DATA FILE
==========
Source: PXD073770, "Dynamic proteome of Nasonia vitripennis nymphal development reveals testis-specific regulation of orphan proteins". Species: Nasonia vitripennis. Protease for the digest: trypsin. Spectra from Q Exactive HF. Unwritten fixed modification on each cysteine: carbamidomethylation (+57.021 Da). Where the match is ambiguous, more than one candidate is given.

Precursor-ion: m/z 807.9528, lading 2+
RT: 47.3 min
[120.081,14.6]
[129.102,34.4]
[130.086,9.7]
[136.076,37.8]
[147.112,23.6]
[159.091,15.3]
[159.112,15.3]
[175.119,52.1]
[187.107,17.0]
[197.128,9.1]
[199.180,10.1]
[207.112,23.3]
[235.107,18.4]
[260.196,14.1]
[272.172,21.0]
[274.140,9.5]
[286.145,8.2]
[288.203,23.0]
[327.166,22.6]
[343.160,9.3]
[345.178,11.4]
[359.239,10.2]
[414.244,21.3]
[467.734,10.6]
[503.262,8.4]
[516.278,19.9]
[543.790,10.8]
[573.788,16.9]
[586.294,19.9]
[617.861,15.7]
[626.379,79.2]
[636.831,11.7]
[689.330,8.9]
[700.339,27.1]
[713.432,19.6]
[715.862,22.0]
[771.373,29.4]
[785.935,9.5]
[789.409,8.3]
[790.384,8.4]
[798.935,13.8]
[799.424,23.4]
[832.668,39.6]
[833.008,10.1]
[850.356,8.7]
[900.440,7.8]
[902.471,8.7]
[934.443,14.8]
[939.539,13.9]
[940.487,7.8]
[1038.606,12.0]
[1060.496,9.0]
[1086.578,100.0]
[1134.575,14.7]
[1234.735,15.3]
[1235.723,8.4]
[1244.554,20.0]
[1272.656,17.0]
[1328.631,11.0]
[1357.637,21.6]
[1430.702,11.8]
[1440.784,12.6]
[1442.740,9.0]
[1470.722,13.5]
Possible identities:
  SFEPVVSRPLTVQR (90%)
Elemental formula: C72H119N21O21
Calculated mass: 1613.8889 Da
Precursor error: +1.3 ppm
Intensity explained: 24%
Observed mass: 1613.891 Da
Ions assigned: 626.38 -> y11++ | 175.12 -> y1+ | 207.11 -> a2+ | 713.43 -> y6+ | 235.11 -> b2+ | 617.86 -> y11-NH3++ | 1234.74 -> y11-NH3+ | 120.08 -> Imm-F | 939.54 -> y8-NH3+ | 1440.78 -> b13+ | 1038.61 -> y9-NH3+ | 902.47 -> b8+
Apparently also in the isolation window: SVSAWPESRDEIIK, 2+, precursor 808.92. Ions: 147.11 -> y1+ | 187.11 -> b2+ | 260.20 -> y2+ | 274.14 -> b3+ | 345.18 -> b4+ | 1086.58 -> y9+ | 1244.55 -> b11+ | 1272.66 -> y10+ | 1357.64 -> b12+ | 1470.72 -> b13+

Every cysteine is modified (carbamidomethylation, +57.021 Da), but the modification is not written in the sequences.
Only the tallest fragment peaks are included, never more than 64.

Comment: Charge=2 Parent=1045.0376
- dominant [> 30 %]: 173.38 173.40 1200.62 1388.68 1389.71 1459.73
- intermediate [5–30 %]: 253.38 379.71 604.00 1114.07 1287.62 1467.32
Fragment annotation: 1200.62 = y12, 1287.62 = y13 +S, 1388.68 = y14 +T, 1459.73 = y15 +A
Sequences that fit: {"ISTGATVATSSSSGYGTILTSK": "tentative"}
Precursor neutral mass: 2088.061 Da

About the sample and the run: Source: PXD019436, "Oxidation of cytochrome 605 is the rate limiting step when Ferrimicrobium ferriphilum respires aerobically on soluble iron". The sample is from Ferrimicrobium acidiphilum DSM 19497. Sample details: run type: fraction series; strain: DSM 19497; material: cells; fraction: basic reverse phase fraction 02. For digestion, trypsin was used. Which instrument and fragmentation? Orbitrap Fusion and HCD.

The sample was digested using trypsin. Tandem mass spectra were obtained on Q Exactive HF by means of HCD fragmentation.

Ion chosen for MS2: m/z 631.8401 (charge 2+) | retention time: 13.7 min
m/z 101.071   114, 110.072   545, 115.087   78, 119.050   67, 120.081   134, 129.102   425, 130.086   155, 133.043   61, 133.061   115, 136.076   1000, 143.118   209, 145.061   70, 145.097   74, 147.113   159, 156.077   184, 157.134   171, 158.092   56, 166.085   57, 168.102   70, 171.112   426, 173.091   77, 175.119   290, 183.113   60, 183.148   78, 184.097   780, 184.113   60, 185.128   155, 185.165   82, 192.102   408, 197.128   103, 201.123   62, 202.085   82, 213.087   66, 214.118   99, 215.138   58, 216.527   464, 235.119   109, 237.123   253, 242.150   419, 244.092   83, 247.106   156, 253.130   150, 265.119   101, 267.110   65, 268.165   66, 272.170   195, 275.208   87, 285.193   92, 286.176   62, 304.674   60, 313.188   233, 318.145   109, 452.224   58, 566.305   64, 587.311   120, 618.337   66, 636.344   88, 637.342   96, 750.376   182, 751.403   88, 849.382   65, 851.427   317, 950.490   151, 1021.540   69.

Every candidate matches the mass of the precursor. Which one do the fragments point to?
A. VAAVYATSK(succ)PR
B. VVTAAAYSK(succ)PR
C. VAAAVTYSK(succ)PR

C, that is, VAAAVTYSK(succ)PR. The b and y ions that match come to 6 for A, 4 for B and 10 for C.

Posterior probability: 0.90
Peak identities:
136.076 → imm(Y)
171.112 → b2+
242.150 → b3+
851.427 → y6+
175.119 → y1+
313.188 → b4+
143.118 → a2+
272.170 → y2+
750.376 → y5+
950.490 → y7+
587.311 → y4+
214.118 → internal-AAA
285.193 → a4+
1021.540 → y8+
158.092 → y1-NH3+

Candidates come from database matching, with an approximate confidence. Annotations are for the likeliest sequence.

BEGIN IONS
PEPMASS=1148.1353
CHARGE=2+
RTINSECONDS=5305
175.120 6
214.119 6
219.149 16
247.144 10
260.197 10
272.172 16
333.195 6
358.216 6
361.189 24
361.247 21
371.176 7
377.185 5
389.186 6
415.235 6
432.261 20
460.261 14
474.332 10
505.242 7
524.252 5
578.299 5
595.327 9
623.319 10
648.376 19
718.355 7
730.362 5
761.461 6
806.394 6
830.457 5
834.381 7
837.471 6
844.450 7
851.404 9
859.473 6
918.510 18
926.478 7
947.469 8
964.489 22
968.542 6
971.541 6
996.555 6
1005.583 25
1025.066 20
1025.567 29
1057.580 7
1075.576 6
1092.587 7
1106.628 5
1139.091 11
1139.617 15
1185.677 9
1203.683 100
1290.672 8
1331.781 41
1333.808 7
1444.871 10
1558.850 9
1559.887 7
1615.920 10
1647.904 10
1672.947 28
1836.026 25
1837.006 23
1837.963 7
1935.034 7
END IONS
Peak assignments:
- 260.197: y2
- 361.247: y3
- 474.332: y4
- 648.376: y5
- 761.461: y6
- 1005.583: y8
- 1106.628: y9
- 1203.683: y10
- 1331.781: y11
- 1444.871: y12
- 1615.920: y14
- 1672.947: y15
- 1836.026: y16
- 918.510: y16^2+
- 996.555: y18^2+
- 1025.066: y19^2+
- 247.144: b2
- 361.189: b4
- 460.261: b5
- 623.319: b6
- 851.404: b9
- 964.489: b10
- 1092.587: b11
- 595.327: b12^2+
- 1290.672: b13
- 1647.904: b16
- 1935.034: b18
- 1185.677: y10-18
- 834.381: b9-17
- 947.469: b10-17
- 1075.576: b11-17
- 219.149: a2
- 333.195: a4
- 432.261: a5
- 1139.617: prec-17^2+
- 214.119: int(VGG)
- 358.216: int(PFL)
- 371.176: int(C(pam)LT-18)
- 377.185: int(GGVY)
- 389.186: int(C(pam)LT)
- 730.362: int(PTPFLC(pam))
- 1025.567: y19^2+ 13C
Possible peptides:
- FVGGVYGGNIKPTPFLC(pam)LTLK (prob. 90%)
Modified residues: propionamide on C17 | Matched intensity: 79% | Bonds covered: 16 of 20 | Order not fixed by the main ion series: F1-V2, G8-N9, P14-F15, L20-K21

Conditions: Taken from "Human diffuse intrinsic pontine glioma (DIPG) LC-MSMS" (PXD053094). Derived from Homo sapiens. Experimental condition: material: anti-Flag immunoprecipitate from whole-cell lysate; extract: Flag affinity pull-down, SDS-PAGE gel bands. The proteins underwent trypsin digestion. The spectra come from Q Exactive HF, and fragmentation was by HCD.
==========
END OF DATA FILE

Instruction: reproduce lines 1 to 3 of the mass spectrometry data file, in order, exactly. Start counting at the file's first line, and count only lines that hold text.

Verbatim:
Source: PXD073770, "Dynamic proteome of Nasonia vitripennis nymphal development reveals testis-specific regulation of orphan proteins". Species: Nasonia vitripennis. Protease for the digest: trypsin. Spectra from Q Exactive HF. Unwritten fixed modification on each cysteine: carbamidomethylation (+57.021 Da). Where the match is ambiguous, more than one candidate is given.

Precursor-ion: m/z 807.9528, lading 2+
RT: 47.3 min